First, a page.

7.1 Assessment tasks, including marking criteria, must be clearly communicated to students in the Extended Unit Outline at the commencement of the study period in which the unit is being undertaken.
7.2 Changes to the assessment tasks after a Unit Outline has been published are only permitted with the written permission of the National Head of School or their delegate. Students will be notified via LEO and/or student email by the National Head of School or delegate.
8.1 Marks are not awarded for attendance.
8.2 Compulsory or minimum levels of attendance may be prescribed for any professional experience or community experience program or any practical, laboratory or skill-based classes in which attendance is integral to achievement of the learning outcomes of the unit.
8.3 In any case where compulsory or minimum levels of attendance are prescribed in accordance with Section 8.2, the attendance requirements must be clearly stated in the Unit Outline, together with the reasons why attendance is required, the consequences of not meeting those requirements and the procedures to be followed should a student fail to attend any required class due to illness and/or personal circumstances beyond their control.
8.4 The Lecturer in Charge must keep attendance records for all classes in units where a compulsory or minimum attendance level is prescribed.
9.1 Students must be advised of submission requirements for assessment tasks via the Unit Outline.
9.2 Following formal submission, students may not resubmit an assessment task in an attempt to improve the result in that assessment task.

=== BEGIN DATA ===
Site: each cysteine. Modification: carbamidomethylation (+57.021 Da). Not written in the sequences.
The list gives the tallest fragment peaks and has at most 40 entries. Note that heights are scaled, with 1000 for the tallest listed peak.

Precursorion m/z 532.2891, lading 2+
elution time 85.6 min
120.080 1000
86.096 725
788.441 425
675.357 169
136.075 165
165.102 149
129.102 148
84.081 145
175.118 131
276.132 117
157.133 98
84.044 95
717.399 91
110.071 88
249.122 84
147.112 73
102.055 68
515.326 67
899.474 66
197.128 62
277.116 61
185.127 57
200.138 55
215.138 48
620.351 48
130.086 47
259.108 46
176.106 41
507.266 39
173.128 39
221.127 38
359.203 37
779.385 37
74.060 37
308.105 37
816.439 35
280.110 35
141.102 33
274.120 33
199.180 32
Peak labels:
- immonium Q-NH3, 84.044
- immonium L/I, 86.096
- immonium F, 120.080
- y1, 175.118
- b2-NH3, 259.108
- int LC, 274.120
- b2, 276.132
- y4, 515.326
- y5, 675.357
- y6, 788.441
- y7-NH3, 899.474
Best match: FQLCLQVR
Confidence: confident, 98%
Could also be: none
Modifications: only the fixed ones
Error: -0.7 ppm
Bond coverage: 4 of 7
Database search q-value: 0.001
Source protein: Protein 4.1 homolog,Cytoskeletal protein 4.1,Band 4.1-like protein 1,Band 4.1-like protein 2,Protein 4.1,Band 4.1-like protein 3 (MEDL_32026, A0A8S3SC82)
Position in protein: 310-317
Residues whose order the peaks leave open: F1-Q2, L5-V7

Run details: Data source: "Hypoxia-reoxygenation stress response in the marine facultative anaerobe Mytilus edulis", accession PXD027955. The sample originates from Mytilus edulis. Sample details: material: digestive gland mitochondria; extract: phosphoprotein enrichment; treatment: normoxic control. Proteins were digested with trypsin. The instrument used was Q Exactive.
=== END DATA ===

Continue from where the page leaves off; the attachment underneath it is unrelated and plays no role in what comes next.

9.3 Penalties will be applied for late submission of assessment tasks.
10.1 Special provision may be made in cases of disability, long and short term illness, chronic and temporary illness or other major disruptions to study which affect a student’s ability to submit an assessment task.
10.2 Special provision may be made in cases of cultural leave for Aboriginal and Torres Strait Islander students which affect a student’s ability to submit an assessment task.
10.3 Special provisions may include extension of submission date, alternative assessment, examination adjustments, deferred examinations or other special adjustments.
10.4 Applications for special provisions must be made using the prescribed form and include any required supporting evidence in accordance with the Assessment Procedures.
Refer to Assessment Procedures (Table 2) for further details.
11.1 A student can request clarification of their results for an assessment task or final result in a unit from the Lecturer in Charge.
11.2 A decision made on the performance of a student in any component of assessment which is based on academic or professional judgement cannot be subject to a formal review or appeal.
11.3 Where there has been an alleged failure to comply with the requirements of this Policy or Procedures, a student may request a formal review or appeal in accordance with the Student Appeals Policy.
Faculties may develop faculty-level protocols on assessment to further define expectations relevant to professional accreditation or disciplinary practices or to clarify normal operational parameters.